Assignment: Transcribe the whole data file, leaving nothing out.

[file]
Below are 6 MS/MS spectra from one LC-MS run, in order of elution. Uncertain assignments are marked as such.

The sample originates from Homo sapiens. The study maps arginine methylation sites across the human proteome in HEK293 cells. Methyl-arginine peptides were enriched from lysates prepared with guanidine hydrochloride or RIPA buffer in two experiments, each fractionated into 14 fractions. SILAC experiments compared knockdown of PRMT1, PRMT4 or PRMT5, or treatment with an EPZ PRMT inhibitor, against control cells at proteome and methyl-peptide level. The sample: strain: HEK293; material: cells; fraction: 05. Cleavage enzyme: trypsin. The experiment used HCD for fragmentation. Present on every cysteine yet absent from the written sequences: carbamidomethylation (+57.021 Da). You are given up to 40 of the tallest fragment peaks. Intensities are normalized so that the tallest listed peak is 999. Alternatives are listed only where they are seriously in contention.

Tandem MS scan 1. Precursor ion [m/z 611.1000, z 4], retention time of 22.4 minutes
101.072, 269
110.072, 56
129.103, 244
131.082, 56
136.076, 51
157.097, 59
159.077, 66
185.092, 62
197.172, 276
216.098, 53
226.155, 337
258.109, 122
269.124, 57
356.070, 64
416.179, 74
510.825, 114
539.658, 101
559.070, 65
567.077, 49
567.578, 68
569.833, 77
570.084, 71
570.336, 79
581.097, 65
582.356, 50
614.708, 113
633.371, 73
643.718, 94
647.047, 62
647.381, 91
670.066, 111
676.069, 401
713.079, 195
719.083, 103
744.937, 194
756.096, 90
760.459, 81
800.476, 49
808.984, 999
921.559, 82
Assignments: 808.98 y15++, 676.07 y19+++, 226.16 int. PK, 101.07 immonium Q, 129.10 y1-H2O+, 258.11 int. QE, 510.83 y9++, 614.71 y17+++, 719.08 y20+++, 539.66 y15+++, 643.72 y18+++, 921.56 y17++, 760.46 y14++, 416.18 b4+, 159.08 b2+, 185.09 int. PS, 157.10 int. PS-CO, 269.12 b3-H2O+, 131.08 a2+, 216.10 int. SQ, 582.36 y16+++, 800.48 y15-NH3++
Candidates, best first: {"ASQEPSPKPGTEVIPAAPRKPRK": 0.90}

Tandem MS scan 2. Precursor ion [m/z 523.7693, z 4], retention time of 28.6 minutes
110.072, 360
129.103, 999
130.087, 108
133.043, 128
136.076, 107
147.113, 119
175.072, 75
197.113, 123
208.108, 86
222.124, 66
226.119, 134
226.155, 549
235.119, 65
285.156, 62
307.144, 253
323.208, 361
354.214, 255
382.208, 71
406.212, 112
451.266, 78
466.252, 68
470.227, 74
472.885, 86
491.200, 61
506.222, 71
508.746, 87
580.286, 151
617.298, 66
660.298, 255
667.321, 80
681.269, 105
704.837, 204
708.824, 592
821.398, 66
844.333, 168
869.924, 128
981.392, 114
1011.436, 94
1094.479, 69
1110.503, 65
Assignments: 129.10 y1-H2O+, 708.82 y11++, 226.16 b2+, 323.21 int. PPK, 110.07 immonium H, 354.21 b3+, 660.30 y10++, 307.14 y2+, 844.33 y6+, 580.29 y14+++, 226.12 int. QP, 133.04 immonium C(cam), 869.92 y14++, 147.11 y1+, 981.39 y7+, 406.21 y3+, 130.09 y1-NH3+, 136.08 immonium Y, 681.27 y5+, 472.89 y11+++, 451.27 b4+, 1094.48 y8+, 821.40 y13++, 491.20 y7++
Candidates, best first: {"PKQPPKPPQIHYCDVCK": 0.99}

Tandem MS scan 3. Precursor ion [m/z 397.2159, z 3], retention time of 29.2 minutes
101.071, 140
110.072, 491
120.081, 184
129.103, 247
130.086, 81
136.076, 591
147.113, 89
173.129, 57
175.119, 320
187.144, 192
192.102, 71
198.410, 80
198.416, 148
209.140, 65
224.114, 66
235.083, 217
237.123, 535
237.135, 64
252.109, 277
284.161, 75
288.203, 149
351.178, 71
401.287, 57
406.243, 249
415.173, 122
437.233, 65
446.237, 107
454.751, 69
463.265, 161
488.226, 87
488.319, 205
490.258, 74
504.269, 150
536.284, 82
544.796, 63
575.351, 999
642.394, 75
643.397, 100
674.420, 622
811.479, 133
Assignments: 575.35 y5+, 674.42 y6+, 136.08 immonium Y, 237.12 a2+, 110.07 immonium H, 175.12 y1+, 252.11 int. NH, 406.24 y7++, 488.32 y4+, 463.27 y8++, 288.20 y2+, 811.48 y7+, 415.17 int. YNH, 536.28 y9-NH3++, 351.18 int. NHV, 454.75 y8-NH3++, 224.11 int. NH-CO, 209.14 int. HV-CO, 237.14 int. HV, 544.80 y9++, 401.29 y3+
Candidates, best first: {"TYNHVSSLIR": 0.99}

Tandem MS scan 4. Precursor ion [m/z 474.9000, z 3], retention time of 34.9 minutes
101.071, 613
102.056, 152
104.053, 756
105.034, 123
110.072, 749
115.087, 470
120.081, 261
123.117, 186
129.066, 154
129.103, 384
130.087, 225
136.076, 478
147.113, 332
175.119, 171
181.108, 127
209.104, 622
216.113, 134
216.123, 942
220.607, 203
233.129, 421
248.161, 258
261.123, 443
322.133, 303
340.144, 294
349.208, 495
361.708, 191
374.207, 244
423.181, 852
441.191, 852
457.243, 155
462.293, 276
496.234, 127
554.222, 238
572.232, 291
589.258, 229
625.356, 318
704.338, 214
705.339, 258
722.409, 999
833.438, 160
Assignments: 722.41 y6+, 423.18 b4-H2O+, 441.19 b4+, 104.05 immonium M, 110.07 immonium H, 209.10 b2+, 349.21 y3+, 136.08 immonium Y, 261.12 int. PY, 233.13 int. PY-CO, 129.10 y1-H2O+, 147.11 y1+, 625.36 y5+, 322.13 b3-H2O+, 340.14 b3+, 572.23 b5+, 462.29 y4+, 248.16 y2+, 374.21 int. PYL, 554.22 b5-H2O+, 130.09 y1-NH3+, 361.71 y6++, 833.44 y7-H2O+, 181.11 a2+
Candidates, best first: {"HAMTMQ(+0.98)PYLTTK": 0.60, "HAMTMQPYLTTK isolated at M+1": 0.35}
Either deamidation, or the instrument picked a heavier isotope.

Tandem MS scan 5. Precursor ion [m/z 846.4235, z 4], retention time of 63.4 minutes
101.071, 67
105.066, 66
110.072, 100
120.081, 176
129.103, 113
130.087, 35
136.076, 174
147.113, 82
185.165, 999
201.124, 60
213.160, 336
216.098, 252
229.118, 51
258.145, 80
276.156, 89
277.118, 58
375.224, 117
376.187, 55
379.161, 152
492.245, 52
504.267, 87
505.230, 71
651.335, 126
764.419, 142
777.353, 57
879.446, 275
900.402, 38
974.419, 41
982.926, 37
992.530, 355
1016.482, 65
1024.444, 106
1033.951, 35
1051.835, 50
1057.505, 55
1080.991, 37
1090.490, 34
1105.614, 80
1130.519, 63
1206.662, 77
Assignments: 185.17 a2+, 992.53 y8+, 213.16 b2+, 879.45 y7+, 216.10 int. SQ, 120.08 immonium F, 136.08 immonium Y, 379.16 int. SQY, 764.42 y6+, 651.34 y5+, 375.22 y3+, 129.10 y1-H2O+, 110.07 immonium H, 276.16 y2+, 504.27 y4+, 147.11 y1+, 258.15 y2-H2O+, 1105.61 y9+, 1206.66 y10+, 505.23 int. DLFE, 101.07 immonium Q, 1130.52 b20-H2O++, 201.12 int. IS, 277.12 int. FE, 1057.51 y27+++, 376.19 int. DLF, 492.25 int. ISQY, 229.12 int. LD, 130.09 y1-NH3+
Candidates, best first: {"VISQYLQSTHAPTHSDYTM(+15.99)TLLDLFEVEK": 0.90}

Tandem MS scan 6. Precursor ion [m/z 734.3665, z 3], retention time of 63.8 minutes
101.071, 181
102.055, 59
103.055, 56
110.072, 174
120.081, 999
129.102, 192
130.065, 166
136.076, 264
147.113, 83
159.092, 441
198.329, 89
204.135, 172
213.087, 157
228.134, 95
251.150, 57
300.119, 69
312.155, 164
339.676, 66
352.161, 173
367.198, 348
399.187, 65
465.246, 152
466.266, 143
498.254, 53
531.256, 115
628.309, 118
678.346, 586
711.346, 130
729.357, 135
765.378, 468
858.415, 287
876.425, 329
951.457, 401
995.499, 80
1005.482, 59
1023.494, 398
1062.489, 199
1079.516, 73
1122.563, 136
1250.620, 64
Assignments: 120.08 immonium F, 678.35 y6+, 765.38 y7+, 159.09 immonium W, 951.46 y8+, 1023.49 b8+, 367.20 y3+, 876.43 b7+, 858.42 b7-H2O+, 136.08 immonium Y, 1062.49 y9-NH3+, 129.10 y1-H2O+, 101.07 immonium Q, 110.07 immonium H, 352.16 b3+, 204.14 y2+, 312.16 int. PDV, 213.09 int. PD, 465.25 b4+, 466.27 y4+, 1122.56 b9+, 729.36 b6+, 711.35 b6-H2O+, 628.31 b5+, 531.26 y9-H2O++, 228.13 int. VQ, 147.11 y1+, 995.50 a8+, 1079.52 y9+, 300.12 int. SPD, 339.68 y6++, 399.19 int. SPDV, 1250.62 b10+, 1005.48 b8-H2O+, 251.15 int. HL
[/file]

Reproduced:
Below are 6 MS/MS spectra from one LC-MS run, in order of elution. Uncertain assignments are marked as such.

The sample originates from Homo sapiens. The study maps arginine methylation sites across the human proteome in HEK293 cells. Methyl-arginine peptides were enriched from lysates prepared with guanidine hydrochloride or RIPA buffer in two experiments, each fractionated into 14 fractions. SILAC experiments compared knockdown of PRMT1, PRMT4 or PRMT5, or treatment with an EPZ PRMT inhibitor, against control cells at proteome and methyl-peptide level. The sample: strain: HEK293; material: cells; fraction: 05. Cleavage enzyme: trypsin. The experiment used HCD for fragmentation. Present on every cysteine yet absent from the written sequences: carbamidomethylation (+57.021 Da). You are given up to 40 of the tallest fragment peaks. Intensities are normalized so that the tallest listed peak is 999. Alternatives are listed only where they are seriously in contention.

Tandem MS scan 1. Precursor ion [m/z 611.1000, z 4], retention time of 22.4 minutes
101.072, 269
110.072, 56
129.103, 244
131.082, 56
136.076, 51
157.097, 59
159.077, 66
185.092, 62
197.172, 276
216.098, 53
226.155, 337
258.109, 122
269.124, 57
356.070, 64
416.179, 74
510.825, 114
539.658, 101
559.070, 65
567.077, 49
567.578, 68
569.833, 77
570.084, 71
570.336, 79
581.097, 65
582.356, 50
614.708, 113
633.371, 73
643.718, 94
647.047, 62
647.381, 91
670.066, 111
676.069, 401
713.079, 195
719.083, 103
744.937, 194
756.096, 90
760.459, 81
800.476, 49
808.984, 999
921.559, 82
Assignments: 808.98 y15++, 676.07 y19+++, 226.16 int. PK, 101.07 immonium Q, 129.10 y1-H2O+, 258.11 int. QE, 510.83 y9++, 614.71 y17+++, 719.08 y20+++, 539.66 y15+++, 643.72 y18+++, 921.56 y17++, 760.46 y14++, 416.18 b4+, 159.08 b2+, 185.09 int. PS, 157.10 int. PS-CO, 269.12 b3-H2O+, 131.08 a2+, 216.10 int. SQ, 582.36 y16+++, 800.48 y15-NH3++
Candidates, best first: {"ASQEPSPKPGTEVIPAAPRKPRK": 0.90}

Tandem MS scan 2. Precursor ion [m/z 523.7693, z 4], retention time of 28.6 minutes
110.072, 360
129.103, 999
130.087, 108
133.043, 128
136.076, 107
147.113, 119
175.072, 75
197.113, 123
208.108, 86
222.124, 66
226.119, 134
226.155, 549
235.119, 65
285.156, 62
307.144, 253
323.208, 361
354.214, 255
382.208, 71
406.212, 112
451.266, 78
466.252, 68
470.227, 74
472.885, 86
491.200, 61
506.222, 71
508.746, 87
580.286, 151
617.298, 66
660.298, 255
667.321, 80
681.269, 105
704.837, 204
708.824, 592
821.398, 66
844.333, 168
869.924, 128
981.392, 114
1011.436, 94
1094.479, 69
1110.503, 65
Assignments: 129.10 y1-H2O+, 708.82 y11++, 226.16 b2+, 323.21 int. PPK, 110.07 immonium H, 354.21 b3+, 660.30 y10++, 307.14 y2+, 844.33 y6+, 580.29 y14+++, 226.12 int. QP, 133.04 immonium C(cam), 869.92 y14++, 147.11 y1+, 981.39 y7+, 406.21 y3+, 130.09 y1-NH3+, 136.08 immonium Y, 681.27 y5+, 472.89 y11+++, 451.27 b4+, 1094.48 y8+, 821.40 y13++, 491.20 y7++
Candidates, best first: {"PKQPPKPPQIHYCDVCK": 0.99}

Tandem MS scan 3. Precursor ion [m/z 397.2159, z 3], retention time of 29.2 minutes
101.071, 140
110.072, 491
120.081, 184
129.103, 247
130.086, 81
136.076, 591
147.113, 89
173.129, 57
175.119, 320
187.144, 192
192.102, 71
198.410, 80
198.416, 148
209.140, 65
224.114, 66
235.083, 217
237.123, 535
237.135, 64
252.109, 277
284.161, 75
288.203, 149
351.178, 71
401.287, 57
406.243, 249
415.173, 122
437.233, 65
446.237, 107
454.751, 69
463.265, 161
488.226, 87
488.319, 205
490.258, 74
504.269, 150
536.284, 82
544.796, 63
575.351, 999
642.394, 75
643.397, 100
674.420, 622
811.479, 133
Assignments: 575.35 y5+, 674.42 y6+, 136.08 immonium Y, 237.12 a2+, 110.07 immonium H, 175.12 y1+, 252.11 int. NH, 406.24 y7++, 488.32 y4+, 463.27 y8++, 288.20 y2+, 811.48 y7+, 415.17 int. YNH, 536.28 y9-NH3++, 351.18 int. NHV, 454.75 y8-NH3++, 224.11 int. NH-CO, 209.14 int. HV-CO, 237.14 int. HV, 544.80 y9++, 401.29 y3+
Candidates, best first: {"TYNHVSSLIR": 0.99}

Tandem MS scan 4. Precursor ion [m/z 474.9000, z 3], retention time of 34.9 minutes
101.071, 613
102.056, 152
104.053, 756
105.034, 123
110.072, 749
115.087, 470
120.081, 261
123.117, 186
129.066, 154
129.103, 384
130.087, 225
136.076, 478
147.113, 332
175.119, 171
181.108, 127
209.104, 622
216.113, 134
216.123, 942
220.607, 203
233.129, 421
248.161, 258
261.123, 443
322.133, 303
340.144, 294
349.208, 495
361.708, 191
374.207, 244
423.181, 852
441.191, 852
457.243, 155
462.293, 276
496.234, 127
554.222, 238
572.232, 291
589.258, 229
625.356, 318
704.338, 214
705.339, 258
722.409, 999
833.438, 160
Assignments: 722.41 y6+, 423.18 b4-H2O+, 441.19 b4+, 104.05 immonium M, 110.07 immonium H, 209.10 b2+, 349.21 y3+, 136.08 immonium Y, 261.12 int. PY, 233.13 int. PY-CO, 129.10 y1-H2O+, 147.11 y1+, 625.36 y5+, 322.13 b3-H2O+, 340.14 b3+, 572.23 b5+, 462.29 y4+, 248.16 y2+, 374.21 int. PYL, 554.22 b5-H2O+, 130.09 y1-NH3+, 361.71 y6++, 833.44 y7-H2O+, 181.11 a2+
Candidates, best first: {"HAMTMQ(+0.98)PYLTTK": 0.60, "HAMTMQPYLTTK isolated at M+1": 0.35}
Either deamidation, or the instrument picked a heavier isotope.

Tandem MS scan 5. Precursor ion [m/z 846.4235, z 4], retention time of 63.4 minutes
101.071, 67
105.066, 66
110.072, 100
120.081, 176
129.103, 113
130.087, 35
136.076, 174
147.113, 82
185.165, 999
201.124, 60
213.160, 336
216.098, 252
229.118, 51
258.145, 80
276.156, 89
277.118, 58
375.224, 117
376.187, 55
379.161, 152
492.245, 52
504.267, 87
505.230, 71
651.335, 126
764.419, 142
777.353, 57
879.446, 275
900.402, 38
974.419, 41
982.926, 37
992.530, 355
1016.482, 65
1024.444, 106
1033.951, 35
1051.835, 50
1057.505, 55
1080.991, 37
1090.490, 34
1105.614, 80
1130.519, 63
1206.662, 77
Assignments: 185.17 a2+, 992.53 y8+, 213.16 b2+, 879.45 y7+, 216.10 int. SQ, 120.08 immonium F, 136.08 immonium Y, 379.16 int. SQY, 764.42 y6+, 651.34 y5+, 375.22 y3+, 129.10 y1-H2O+, 110.07 immonium H, 276.16 y2+, 504.27 y4+, 147.11 y1+, 258.15 y2-H2O+, 1105.61 y9+, 1206.66 y10+, 505.23 int. DLFE, 101.07 immonium Q, 1130.52 b20-H2O++, 201.12 int. IS, 277.12 int. FE, 1057.51 y27+++, 376.19 int. DLF, 492.25 int. ISQY, 229.12 int. LD, 130.09 y1-NH3+
Candidates, best first: {"VISQYLQSTHAPTHSDYTM(+15.99)TLLDLFEVEK": 0.90}

Tandem MS scan 6. Precursor ion [m/z 734.3665, z 3], retention time of 63.8 minutes
101.071, 181
102.055, 59
103.055, 56
110.072, 174
120.081, 999
129.102, 192
130.065, 166
136.076, 264
147.113, 83
159.092, 441
198.329, 89
204.135, 172
213.087, 157
228.134, 95
251.150, 57
300.119, 69
312.155, 164
339.676, 66
352.161, 173
367.198, 348
399.187, 65
465.246, 152
466.266, 143
498.254, 53
531.256, 115
628.309, 118
678.346, 586
711.346, 130
729.357, 135
765.378, 468
858.415, 287
876.425, 329
951.457, 401
995.499, 80
1005.482, 59
1023.494, 398
1062.489, 199
1079.516, 73
1122.563, 136
1250.620, 64
Assignments: 120.08 immonium F, 678.35 y6+, 765.38 y7+, 159.09 immonium W, 951.46 y8+, 1023.49 b8+, 367.20 y3+, 876.43 b7+, 858.42 b7-H2O+, 136.08 immonium Y, 1062.49 y9-NH3+, 129.10 y1-H2O+, 101.07 immonium Q, 110.07 immonium H, 352.16 b3+, 204.14 y2+, 312.16 int. PDV, 213.09 int. PD, 465.25 b4+, 466.27 y4+, 1122.56 b9+, 729.36 b6+, 711.35 b6-H2O+, 628.31 b5+, 531.26 y9-H2O++, 228.13 int. VQ, 147.11 y1+, 995.50 a8+, 1079.52 y9+, 300.12 int. SPD, 339.68 y6++, 399.19 int. SPDV, 1250.62 b10+, 1005.48 b8-H2O+, 251.15 int. HL